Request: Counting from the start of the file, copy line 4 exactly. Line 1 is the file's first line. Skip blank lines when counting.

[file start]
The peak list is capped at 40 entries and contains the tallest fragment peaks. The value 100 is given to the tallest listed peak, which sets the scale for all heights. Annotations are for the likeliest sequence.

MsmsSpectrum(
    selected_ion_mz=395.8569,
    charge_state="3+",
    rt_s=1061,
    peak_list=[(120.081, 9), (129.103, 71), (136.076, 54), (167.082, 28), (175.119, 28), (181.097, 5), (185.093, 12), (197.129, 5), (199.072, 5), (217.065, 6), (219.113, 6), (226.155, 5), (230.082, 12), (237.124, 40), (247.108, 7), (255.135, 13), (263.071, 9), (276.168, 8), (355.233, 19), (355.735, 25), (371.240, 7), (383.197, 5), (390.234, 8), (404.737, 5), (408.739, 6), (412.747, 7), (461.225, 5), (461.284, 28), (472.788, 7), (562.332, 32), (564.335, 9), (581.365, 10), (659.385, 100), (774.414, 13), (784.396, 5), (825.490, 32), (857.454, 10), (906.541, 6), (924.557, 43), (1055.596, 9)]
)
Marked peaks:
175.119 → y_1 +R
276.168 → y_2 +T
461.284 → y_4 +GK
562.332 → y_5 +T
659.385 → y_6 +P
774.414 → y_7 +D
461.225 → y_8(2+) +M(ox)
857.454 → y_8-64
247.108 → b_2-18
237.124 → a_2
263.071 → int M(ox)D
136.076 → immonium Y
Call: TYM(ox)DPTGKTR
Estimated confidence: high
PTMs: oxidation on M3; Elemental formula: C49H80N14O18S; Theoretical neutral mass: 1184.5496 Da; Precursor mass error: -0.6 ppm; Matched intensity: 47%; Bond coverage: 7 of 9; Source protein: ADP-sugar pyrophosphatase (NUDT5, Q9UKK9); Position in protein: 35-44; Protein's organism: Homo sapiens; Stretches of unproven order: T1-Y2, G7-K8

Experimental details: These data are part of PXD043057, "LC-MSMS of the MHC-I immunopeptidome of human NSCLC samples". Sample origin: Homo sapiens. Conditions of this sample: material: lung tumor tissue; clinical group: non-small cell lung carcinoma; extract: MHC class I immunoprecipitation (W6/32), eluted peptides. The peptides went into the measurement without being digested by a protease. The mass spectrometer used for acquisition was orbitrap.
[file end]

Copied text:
    charge_state="3+",